44 BCE: Assassination of Julius Caesar
Vincenzo Camuccini, La morte di Cesare, 1804-1805, Oil on canvas, Galleria Nazionale d’Arte Moderna e Contemporanea
The governing body of Rome were still unappeased and Caesar was finally murdered during of the meetings of the senate.
44 BCE – 31 BCE: Second Triumvirate of Mark Antony, Lepidus, and Octavian (Caesar Augustus)
From Dissecting Rome’s Second Triumvirate by Michael Anderson
Formal lieutenants Marc Antony, Aemilius Lepidus and C. Octavianius (Caesar’s grand nephew / adopted son), formed the second Triumvirate (formal this time!). They purged the city of rebels, and hunted down Caesar’s assassins to Greece before vanquishing them in Philippi, 42BCE. Thereafter, they separated the Roman lands amongst themselves and the Triumvirate disintegrated.
31 BCE: Octavian Defeats Lepidus, Antony (and Cleopatra)
Antony, Octavian, Cleopatra: The end of the Republic
Octavian imposed a mandatory retirement on Lepidus, and retained all the territories that the latter possessed. Then, as Antony had an affair with the Queen of Egypt, Cleopatra VII, this was seen as an act of treachery and he became Rome’s enemy. Octavian annihilated the Egyptian army, while Antony and Clepatra took their own lives. Thereafter, Octavian occupied Egypt and expanded the Roman Empire.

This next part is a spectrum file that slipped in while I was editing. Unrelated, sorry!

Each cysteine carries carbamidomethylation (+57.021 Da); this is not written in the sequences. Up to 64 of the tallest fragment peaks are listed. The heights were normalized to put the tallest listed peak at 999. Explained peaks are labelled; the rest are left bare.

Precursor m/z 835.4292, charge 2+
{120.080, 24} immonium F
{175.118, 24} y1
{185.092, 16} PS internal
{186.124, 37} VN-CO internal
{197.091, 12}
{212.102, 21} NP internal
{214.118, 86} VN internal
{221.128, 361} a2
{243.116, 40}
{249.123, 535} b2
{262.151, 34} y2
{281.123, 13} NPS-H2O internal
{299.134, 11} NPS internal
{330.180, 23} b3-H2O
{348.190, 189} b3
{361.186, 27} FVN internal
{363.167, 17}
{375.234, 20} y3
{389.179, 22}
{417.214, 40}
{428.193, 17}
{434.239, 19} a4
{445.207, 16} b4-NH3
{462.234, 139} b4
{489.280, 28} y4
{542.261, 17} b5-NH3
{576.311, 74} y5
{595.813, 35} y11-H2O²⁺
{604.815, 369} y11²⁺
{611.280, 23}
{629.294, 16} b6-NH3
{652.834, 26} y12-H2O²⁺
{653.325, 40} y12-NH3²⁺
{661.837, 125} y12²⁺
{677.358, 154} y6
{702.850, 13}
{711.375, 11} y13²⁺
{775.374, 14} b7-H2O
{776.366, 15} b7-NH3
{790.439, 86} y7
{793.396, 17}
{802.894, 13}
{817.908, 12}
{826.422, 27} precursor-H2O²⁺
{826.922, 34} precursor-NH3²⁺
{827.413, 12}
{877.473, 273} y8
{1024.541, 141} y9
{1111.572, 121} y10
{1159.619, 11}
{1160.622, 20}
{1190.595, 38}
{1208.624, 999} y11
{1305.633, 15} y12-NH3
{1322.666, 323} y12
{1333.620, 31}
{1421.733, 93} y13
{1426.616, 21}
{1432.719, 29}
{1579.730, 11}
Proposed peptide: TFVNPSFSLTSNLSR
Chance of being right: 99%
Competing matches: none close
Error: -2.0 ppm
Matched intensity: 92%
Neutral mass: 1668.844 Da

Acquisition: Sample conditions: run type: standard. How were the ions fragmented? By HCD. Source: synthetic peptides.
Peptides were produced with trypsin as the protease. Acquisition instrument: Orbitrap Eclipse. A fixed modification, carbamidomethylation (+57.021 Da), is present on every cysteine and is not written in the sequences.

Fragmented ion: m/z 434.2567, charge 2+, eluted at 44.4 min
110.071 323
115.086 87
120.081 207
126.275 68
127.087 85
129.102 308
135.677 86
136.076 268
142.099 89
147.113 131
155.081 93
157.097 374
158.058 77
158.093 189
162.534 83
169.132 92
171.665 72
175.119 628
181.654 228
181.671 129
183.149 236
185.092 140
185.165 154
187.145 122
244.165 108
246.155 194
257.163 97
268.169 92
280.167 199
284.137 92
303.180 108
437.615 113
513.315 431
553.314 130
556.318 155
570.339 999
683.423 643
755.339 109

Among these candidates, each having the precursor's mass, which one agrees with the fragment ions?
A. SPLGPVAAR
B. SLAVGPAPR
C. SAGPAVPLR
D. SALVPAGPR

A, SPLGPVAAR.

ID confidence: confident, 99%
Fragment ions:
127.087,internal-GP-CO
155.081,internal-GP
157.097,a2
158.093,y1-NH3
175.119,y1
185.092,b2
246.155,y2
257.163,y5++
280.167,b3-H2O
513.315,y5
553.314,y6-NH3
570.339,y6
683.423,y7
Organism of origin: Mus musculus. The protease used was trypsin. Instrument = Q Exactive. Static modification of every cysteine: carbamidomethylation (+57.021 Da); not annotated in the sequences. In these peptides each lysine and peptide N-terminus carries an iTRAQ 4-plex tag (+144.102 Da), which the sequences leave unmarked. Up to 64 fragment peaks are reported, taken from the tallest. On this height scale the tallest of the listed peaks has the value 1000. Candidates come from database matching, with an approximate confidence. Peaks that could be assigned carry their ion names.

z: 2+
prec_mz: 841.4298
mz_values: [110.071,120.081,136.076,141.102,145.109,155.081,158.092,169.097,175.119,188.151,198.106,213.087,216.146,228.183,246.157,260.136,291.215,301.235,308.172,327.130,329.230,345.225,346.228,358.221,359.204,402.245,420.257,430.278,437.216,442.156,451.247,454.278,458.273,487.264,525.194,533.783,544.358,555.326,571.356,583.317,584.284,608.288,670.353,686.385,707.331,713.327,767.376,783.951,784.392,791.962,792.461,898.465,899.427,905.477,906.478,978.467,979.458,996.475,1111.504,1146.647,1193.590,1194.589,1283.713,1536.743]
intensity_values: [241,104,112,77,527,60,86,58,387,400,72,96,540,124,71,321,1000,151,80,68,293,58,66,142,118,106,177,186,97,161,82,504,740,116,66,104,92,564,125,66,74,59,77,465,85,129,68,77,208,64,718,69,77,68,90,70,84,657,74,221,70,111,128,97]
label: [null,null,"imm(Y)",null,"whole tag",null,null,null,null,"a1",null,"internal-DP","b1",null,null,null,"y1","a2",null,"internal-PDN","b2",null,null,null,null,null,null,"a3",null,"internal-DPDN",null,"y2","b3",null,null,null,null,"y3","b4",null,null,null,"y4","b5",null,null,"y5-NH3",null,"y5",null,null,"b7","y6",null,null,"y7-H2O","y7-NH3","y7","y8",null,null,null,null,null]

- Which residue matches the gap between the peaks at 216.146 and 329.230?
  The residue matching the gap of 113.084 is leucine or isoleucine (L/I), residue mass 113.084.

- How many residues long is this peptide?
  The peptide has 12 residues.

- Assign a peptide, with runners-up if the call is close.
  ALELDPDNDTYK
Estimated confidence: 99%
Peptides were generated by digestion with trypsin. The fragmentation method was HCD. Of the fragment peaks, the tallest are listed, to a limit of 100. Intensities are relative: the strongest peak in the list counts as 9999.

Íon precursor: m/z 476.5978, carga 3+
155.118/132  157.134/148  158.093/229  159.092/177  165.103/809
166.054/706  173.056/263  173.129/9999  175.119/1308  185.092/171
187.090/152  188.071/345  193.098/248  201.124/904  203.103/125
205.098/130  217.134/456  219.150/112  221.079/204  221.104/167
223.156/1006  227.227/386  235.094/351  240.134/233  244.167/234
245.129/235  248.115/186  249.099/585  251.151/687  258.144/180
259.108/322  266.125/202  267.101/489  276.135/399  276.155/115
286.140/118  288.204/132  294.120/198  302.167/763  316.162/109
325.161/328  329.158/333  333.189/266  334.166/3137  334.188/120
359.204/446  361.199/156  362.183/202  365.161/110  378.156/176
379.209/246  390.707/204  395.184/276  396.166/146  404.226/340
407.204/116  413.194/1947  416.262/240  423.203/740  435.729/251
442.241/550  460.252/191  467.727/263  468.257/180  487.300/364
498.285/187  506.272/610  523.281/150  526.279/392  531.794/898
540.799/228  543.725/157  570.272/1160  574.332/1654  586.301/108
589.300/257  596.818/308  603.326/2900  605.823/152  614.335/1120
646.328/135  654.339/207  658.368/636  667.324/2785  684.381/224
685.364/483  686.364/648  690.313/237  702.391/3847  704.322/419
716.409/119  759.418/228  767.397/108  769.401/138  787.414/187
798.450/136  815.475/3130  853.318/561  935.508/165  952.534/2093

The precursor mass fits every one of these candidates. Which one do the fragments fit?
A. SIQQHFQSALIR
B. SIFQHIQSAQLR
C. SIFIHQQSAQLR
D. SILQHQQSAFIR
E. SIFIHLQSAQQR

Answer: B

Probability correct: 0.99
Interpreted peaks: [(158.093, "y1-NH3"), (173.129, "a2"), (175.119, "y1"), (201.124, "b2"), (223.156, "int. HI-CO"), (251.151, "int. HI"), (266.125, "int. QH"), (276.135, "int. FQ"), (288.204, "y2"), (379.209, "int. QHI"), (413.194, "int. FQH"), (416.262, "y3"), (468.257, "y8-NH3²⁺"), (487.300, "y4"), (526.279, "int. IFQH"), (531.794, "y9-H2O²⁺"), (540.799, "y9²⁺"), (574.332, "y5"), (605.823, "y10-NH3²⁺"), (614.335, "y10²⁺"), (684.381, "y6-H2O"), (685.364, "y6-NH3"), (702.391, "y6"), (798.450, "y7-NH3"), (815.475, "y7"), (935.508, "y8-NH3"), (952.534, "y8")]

27 BCE – 68 CE: The Julio-Claudians Rulership
The Julio-Claudian Dynasty / Wikimedia Commons
This style rulership of the Roman Empire consists of leaders, Augustus (c. 27 BCE.–14 CE), Tiberius (c. 14–37 CE.), Gaius Germanicus (c. 37–41 CE.), Claudius (r. 41–54 CE), and Nero (c. 54–68 CE). During this time, Republican ideals were instilled in the Roman Empire. Despite this rulership encouraging the Senate to be more involved, along with various Roman aristocrats, imperial control of power strangely shifted from the Senate to the equestrian officers and imperial freedmen. During this period of time, there was more diplomacy than military warfare, which allowed Rome to strengthen its borders and enjoy stable governance, thus allowing Rome to flourish and many technological advances to be made. This also saw the rapid urbanization of Rome, and many of the neighbouring provinces joining the Roman citizenship.
Around 8 BCE: The Birth of Jesus
This appears in a cemetery in an imperial villa that belonged to Constantine and is dated to the 4th century. / Wikimedia Commons
Jesus is also referred to as Jesus of Nazareth and he is commonly referred to as the Son of God by Christians. He was born in Bethlehem and during the time that he was alive, he conducted ministry works of teaching the people how to lead a spiritual life and performing healing miracles. Upon seeing his works, Jesus gained many followers, with the closest 12 followers to him as the 12 disciples. Jesus ended his time on earth after being betrayed by one of his disciples during “the last supper” and was crucified. Three days later, Jesus’ burial tomb was found to be empty, hinting that he was risen from the dead as he made an appearance to Mary Magdeline and then to his mother and lastly to the disciples who were in hiding.
14 CE – 37 CE: Death of Augustus and Reign of Tiberius